Fashionably cut from a coarsely woven and poorly dyed fabric, this circa 1805–1810 homespun coat is a study in contradictions. As Americans sought economic and cultural independence from Europe, even their clothing choices became political statements. Efforts to establish an American textile industry were underway, but “homespun” fabrics, whether produced in the home or in factories, were not yet sufficient to supply the entire country. Nevertheless, some citizens made symbolic purchases in support of “domestic manufactures.” Presidents, members of Congress and college graduates were lauded by newspapers for wearing suits made of domestically grown and woven cloth.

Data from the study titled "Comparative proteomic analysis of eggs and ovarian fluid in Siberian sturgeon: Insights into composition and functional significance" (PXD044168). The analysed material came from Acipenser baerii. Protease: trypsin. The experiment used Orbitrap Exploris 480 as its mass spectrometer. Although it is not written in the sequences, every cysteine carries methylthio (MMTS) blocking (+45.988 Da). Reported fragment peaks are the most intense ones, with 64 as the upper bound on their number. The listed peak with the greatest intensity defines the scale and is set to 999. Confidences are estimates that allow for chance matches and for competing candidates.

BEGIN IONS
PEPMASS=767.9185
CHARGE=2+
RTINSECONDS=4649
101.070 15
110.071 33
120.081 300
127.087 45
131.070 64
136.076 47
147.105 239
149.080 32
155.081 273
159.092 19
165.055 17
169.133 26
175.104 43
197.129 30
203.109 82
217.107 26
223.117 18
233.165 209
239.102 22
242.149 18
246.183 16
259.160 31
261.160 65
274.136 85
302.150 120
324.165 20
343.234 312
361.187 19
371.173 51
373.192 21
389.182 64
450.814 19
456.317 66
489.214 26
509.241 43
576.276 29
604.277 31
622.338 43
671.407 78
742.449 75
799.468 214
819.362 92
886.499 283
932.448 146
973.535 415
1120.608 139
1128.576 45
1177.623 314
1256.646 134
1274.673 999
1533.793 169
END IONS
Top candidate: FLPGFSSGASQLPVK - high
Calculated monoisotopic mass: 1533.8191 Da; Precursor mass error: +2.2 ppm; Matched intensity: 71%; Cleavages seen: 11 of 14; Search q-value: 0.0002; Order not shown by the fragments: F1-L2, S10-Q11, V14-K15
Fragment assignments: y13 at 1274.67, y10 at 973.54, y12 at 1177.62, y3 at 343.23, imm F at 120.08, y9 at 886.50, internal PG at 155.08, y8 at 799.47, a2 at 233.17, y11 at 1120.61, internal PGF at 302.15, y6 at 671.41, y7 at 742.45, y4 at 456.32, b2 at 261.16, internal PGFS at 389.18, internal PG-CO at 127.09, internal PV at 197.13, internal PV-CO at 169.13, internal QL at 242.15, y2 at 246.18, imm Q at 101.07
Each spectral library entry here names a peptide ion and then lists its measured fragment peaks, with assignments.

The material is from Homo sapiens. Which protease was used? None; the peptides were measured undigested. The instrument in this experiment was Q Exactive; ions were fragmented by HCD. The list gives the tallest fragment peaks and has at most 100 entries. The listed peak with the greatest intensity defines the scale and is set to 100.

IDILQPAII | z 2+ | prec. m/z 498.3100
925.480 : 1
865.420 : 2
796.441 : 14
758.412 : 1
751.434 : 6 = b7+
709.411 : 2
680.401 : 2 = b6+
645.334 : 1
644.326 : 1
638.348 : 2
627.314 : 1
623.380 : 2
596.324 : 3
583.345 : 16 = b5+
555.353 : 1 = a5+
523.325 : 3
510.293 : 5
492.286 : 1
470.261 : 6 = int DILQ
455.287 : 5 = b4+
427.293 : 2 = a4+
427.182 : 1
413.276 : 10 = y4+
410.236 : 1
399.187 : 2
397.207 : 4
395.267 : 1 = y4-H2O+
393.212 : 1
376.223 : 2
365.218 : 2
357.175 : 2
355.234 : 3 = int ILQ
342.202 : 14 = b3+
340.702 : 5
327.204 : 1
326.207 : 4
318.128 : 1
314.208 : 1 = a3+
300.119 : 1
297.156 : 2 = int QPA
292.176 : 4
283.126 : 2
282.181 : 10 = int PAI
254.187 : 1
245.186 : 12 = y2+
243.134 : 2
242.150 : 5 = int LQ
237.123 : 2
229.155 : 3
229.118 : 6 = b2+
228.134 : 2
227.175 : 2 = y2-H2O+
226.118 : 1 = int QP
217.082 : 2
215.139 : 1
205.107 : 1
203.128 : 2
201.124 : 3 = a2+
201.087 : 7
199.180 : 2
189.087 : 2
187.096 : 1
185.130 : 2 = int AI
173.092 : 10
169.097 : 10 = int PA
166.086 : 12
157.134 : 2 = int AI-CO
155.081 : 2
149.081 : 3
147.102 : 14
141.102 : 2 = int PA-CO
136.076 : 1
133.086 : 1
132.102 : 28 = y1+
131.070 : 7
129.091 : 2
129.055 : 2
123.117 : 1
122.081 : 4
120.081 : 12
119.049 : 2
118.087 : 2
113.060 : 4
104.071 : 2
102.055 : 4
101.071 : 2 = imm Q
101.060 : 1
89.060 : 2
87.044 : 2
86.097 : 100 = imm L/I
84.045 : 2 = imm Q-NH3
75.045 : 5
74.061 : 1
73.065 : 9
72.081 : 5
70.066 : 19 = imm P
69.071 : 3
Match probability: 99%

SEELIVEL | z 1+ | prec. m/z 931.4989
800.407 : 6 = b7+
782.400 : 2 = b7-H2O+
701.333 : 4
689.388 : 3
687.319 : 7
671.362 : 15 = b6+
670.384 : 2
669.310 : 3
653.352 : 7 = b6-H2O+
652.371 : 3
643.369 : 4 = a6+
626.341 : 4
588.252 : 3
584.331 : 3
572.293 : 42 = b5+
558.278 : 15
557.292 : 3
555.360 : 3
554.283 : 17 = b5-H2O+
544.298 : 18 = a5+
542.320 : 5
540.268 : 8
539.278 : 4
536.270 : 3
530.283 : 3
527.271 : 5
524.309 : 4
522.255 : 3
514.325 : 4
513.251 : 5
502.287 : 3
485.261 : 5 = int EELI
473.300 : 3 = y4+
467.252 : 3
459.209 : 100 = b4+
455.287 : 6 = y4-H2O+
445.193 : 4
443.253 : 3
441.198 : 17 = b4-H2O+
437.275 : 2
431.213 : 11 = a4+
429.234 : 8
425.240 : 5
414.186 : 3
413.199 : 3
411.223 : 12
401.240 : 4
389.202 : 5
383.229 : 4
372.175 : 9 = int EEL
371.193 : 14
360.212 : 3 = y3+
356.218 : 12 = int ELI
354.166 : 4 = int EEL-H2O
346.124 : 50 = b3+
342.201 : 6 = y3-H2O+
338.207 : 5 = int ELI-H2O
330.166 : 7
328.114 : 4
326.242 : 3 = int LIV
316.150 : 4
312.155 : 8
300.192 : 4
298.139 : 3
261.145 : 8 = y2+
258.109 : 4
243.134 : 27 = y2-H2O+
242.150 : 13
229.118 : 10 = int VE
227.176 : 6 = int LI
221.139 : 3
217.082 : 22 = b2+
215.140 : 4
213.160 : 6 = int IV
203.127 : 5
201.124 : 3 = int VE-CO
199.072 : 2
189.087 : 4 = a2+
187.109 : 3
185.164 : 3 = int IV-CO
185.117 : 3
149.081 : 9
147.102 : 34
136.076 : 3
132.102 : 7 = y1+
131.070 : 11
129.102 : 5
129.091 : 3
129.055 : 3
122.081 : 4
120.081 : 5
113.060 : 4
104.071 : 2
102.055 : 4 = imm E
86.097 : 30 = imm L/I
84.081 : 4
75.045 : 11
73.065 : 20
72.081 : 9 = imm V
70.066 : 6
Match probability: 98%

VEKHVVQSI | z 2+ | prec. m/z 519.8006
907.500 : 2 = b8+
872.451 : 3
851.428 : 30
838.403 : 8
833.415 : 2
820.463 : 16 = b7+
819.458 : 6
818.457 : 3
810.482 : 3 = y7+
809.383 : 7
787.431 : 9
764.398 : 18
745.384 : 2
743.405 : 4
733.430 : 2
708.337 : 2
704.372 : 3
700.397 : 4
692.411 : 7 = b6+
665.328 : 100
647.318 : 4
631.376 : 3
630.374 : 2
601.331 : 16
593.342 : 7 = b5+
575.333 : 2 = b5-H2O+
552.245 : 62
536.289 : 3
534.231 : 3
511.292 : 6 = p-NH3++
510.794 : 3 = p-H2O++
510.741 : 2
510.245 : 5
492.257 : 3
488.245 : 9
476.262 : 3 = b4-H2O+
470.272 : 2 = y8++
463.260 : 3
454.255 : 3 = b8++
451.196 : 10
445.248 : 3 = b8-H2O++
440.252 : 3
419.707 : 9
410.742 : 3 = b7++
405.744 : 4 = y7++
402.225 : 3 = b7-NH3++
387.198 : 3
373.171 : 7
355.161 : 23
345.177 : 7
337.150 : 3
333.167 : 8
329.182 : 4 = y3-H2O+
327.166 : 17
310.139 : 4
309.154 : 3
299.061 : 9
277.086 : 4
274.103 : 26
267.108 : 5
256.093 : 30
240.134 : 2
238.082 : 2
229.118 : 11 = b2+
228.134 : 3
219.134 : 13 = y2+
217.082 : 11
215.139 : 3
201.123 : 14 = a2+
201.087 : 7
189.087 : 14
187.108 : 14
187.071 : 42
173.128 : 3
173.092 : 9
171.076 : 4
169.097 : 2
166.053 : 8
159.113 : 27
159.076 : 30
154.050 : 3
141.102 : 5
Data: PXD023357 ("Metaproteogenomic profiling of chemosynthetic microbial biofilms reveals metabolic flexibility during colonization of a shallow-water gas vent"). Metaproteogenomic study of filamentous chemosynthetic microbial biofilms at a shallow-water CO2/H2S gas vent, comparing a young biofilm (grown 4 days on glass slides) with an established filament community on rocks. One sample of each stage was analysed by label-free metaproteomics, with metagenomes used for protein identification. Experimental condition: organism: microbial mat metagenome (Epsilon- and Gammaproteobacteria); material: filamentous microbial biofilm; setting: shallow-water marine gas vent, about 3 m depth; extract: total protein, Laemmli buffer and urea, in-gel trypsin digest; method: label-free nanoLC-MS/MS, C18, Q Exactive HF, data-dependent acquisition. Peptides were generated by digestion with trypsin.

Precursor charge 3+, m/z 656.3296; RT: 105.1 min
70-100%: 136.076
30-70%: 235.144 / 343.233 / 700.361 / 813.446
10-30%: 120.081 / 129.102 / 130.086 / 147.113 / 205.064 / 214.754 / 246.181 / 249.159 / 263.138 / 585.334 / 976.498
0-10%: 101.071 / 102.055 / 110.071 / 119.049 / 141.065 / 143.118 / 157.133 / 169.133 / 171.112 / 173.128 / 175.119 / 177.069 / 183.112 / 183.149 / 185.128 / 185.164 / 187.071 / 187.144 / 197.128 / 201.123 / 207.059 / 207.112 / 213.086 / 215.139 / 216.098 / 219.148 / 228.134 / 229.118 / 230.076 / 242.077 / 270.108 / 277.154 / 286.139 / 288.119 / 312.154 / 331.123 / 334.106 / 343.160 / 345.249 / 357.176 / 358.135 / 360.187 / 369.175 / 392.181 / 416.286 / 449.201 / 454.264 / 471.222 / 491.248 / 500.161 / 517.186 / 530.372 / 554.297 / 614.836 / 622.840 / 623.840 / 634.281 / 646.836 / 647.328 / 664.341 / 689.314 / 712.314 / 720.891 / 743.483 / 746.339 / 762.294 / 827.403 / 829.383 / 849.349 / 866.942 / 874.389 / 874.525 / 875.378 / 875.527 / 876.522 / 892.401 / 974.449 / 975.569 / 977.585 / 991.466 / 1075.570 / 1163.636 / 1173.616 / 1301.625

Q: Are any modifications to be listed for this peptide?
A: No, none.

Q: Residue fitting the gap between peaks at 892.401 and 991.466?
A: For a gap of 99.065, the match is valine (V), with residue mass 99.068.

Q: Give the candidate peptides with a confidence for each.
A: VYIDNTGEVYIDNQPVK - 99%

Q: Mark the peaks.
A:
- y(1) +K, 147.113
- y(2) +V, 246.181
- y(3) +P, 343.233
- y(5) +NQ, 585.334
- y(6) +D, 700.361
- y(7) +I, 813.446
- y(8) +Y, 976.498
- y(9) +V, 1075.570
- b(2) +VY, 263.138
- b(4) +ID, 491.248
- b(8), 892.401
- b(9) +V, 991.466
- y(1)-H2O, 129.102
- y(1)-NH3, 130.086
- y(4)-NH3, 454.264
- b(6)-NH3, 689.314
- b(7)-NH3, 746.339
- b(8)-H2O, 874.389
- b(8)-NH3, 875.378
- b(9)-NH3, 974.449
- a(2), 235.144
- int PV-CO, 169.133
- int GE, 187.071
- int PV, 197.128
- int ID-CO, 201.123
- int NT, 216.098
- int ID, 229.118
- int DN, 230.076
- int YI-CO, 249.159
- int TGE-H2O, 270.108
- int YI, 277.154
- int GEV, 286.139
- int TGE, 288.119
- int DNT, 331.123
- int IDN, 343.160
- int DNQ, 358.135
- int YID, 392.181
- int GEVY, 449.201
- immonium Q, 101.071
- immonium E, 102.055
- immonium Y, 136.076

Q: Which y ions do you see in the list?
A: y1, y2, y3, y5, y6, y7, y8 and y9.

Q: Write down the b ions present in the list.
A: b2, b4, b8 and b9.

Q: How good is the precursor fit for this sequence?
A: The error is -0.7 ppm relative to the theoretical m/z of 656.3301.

This coat, a gift of Bessie Napier Proudfit, was probably worn by South Carolinian John Gilbert in the early 1800s. Thomas Jefferson’s Non-Importation Act of 1806 and subsequent trade regulations gave the homespun movement a boost, and several coats of that time survive as a testament to their owners’ patriotism. Although its high waist, turnover collar, long sleeves and turned-back cuffs were in fashion, the coat’s cotton and wool blend is of a noticeably inferior quality to imported cloth. The wearer could proudly proclaim himself not a rustic unable to afford a stylish coat, but rather a patriotic citizen supporting domestic textiles—and homespun values.